U.S. grains: Corn tumbles as USDA projects supplies above market expectations

USDA slashes global wheat supply as feeding to increase

CBOT March 2021 corn with Bollinger (20,2) bands. (Barchart)

Chicago | Reuters — U.S. corn futures dropped on Tuesday after the U.S. Department of Agriculture (USDA) projected supplies of the grain above market expectations in a monthly report, taking prices down from 7-1/2 year highs posted earlier in the day.

Soybean futures rose to a three-week top on a tighter supply outlook by USDA, rebounding from an earlier slump triggered by sinking corn futures. Wheat ended down even as USDA slashed its global stocks view by far more than analysts expected.

Corn led the sell-off as USDA only minimally trimmed its U.S. end-of-season stocks outlook and raised its export forecast by less than many traders had anticipated following record-large sales to China.

Tightening supplies of the feed grain and rising prices have prompted a shift by some livestock producers to use other feeds, including wheat.

“The surprise in the report is that the government only took (U.S. corn) exports up 50 million bushels despite the fact that we had huge Chinese buying,” said Don Roose, president of U.S. Commodities.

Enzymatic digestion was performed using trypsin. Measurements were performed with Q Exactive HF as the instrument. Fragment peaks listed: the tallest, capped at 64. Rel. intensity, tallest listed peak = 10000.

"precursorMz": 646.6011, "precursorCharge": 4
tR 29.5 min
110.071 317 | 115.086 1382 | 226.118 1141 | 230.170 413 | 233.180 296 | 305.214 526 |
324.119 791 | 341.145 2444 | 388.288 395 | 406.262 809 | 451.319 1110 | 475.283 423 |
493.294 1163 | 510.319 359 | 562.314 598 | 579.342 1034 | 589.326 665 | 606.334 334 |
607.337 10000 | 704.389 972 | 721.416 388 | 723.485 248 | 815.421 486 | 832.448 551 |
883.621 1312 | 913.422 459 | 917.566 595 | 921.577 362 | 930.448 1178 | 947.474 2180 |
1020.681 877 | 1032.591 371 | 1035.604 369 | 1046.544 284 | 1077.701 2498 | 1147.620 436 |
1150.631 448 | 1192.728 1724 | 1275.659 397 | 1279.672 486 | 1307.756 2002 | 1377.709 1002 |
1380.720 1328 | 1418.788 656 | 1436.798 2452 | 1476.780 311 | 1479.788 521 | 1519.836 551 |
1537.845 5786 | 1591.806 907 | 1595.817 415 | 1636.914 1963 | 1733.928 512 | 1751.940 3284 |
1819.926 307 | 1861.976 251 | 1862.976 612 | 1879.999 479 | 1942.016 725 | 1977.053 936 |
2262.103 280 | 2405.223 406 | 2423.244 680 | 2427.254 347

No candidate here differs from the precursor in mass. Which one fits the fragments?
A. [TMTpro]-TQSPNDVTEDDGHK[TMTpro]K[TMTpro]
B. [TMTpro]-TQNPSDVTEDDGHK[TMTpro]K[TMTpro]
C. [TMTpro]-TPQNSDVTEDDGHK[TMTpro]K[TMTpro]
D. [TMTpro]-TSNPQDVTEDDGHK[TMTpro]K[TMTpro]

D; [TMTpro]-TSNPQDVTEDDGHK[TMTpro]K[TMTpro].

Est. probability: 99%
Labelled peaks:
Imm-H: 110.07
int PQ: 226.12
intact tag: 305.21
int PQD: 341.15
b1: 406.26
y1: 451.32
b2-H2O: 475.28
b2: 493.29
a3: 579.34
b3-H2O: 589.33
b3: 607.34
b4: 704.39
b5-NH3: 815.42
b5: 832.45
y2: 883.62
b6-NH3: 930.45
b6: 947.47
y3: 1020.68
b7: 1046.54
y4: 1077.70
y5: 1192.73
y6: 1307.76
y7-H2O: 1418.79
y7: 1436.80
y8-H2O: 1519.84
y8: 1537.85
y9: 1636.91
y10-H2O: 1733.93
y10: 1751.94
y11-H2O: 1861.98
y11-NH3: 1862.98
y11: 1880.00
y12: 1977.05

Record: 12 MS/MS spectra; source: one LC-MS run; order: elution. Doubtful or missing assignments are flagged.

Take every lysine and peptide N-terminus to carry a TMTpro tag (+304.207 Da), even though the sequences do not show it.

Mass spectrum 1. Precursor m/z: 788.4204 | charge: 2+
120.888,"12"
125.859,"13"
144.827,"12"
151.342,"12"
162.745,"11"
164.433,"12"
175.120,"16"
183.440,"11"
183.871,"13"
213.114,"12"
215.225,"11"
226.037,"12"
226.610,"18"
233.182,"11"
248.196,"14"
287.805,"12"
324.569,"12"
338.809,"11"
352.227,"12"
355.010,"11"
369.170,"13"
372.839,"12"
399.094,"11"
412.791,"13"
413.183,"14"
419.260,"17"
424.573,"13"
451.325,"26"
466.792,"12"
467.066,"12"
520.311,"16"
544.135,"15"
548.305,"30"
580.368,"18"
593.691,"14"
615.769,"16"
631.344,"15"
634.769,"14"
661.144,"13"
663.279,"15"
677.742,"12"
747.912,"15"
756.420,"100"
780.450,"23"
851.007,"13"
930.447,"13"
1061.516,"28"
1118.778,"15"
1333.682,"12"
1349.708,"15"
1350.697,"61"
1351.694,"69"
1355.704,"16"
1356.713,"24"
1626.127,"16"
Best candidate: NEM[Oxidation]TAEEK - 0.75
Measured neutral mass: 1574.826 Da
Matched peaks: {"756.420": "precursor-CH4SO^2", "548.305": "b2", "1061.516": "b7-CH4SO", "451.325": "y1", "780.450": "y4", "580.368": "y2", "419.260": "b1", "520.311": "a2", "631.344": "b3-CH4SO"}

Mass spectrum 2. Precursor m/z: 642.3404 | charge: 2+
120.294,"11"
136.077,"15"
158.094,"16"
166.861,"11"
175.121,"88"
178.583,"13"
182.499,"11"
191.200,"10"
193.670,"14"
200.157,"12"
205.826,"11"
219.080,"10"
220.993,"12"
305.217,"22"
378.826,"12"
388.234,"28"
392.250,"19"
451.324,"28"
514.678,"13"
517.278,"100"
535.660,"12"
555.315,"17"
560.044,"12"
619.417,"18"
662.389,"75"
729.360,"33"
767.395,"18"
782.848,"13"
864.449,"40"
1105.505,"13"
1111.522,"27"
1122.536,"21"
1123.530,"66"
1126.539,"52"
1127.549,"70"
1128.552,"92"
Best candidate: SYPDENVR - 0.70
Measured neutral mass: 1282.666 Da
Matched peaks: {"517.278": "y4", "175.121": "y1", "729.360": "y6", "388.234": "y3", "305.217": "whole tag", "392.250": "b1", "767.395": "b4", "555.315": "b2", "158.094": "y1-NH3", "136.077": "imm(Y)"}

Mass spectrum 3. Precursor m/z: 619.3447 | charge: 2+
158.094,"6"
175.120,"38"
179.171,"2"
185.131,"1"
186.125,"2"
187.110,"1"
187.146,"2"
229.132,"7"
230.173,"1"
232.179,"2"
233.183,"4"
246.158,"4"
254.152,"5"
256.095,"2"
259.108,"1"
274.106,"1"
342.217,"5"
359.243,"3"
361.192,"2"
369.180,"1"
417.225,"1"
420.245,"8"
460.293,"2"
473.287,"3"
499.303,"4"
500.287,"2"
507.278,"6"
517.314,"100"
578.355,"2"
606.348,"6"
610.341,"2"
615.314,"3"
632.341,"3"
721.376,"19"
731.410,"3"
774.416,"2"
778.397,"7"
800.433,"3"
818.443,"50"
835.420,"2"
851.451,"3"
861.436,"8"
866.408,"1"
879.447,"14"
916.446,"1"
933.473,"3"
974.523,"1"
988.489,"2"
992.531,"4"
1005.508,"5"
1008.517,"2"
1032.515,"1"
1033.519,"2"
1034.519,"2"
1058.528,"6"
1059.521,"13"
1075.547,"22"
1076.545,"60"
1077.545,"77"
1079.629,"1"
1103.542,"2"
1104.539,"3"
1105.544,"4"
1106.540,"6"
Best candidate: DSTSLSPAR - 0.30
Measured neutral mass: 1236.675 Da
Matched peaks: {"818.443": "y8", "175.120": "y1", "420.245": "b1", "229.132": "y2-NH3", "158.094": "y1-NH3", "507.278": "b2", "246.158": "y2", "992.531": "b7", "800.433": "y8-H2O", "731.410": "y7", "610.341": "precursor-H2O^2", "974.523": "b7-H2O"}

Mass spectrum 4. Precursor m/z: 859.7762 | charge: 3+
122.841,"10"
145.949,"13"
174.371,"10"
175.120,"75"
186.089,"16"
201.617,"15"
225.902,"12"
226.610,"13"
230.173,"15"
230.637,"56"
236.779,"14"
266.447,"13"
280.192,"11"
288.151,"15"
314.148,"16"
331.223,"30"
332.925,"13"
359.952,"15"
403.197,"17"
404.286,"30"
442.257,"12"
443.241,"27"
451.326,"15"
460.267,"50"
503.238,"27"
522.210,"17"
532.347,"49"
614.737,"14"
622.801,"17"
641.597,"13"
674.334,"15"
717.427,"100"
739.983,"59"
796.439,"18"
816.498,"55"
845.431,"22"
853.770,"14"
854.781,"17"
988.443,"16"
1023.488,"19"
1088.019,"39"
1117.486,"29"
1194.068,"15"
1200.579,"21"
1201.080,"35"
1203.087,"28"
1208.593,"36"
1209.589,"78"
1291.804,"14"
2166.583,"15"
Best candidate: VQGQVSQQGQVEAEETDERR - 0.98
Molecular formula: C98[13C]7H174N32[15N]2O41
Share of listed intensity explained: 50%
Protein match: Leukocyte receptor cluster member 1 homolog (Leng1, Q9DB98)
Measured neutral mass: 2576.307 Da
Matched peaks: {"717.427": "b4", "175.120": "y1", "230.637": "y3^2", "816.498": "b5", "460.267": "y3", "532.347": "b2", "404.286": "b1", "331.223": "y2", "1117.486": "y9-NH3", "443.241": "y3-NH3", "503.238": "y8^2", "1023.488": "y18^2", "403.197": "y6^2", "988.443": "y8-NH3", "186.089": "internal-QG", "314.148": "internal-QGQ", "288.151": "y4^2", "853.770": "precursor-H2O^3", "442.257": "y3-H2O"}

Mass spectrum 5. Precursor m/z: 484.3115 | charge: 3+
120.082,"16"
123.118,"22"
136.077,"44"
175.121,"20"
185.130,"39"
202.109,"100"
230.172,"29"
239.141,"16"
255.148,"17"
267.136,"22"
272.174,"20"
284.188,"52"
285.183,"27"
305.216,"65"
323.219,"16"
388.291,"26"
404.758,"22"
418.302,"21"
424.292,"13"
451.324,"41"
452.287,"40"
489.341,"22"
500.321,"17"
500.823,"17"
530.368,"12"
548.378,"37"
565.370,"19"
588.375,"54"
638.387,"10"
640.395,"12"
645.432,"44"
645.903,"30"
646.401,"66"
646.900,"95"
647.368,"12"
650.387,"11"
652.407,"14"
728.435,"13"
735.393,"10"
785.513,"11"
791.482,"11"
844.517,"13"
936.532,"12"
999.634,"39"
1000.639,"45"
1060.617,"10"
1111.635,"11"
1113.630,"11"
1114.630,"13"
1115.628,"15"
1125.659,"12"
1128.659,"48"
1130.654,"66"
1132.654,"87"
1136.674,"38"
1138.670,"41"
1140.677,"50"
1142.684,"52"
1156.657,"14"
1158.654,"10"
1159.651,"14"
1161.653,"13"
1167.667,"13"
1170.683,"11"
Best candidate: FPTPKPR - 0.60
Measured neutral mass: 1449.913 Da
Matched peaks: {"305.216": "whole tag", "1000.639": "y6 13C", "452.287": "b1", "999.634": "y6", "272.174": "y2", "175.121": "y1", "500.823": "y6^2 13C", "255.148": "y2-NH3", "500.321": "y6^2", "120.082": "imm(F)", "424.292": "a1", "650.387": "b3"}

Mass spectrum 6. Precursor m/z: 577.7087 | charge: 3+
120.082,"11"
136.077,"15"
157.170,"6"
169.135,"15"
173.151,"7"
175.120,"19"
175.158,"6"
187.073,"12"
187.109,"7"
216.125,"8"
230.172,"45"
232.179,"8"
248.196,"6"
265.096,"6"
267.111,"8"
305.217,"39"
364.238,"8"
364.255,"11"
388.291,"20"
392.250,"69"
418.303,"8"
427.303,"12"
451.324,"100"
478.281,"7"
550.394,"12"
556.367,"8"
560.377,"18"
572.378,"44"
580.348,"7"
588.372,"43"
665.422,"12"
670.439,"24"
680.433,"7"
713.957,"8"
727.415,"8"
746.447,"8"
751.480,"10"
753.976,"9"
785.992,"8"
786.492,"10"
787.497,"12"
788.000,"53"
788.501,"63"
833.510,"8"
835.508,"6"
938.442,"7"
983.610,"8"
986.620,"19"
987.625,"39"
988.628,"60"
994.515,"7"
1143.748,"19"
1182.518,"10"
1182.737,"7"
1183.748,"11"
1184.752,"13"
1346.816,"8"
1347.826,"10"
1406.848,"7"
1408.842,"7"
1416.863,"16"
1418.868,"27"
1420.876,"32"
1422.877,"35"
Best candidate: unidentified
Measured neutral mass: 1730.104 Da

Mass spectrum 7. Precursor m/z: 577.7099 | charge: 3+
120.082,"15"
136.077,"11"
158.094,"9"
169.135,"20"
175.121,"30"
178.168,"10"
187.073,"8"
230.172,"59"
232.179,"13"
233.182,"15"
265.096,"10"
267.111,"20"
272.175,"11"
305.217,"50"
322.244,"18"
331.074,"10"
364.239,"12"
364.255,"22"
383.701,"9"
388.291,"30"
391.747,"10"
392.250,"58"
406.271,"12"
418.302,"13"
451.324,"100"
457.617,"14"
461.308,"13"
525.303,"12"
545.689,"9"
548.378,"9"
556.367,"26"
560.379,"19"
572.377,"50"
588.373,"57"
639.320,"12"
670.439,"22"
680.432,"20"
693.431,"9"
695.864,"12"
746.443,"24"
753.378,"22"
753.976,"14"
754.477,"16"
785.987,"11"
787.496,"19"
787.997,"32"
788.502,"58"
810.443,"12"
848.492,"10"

“With global wheat stocks down nine million metric tonnes, the USDA is trying to say that we are going to feed more wheat globally,” Roose said.

USDA projected U.S. corn ending stocks for the 2020-21 marketing year at 1.502 billion bushels and soybean ending stocks at 120 million bushels, both down from January. Analysts polled by Reuters had expected corn ending stocks of 1.392 billion and soy ending stocks of 123 million.

Chicago Board of Trade March corn futures were down 7-1/2 cents at $5.56-1/4 a bushel after peaking at $5.74-1/4 before the report, the highest for a most-active contract since June 2013 (all figures US$).

March soybeans were up 14 cents at $14.01-3/4 a bushel after briefly trading lower on the day. CBOT March wheat was down 6-1/4 cents at $6.49-1/2 a bushel.

— Reporting for Reuters by Karl Plume in Chicago; additional reporting by Gus Trompiz in Paris and Naveen Thukral in Singapore.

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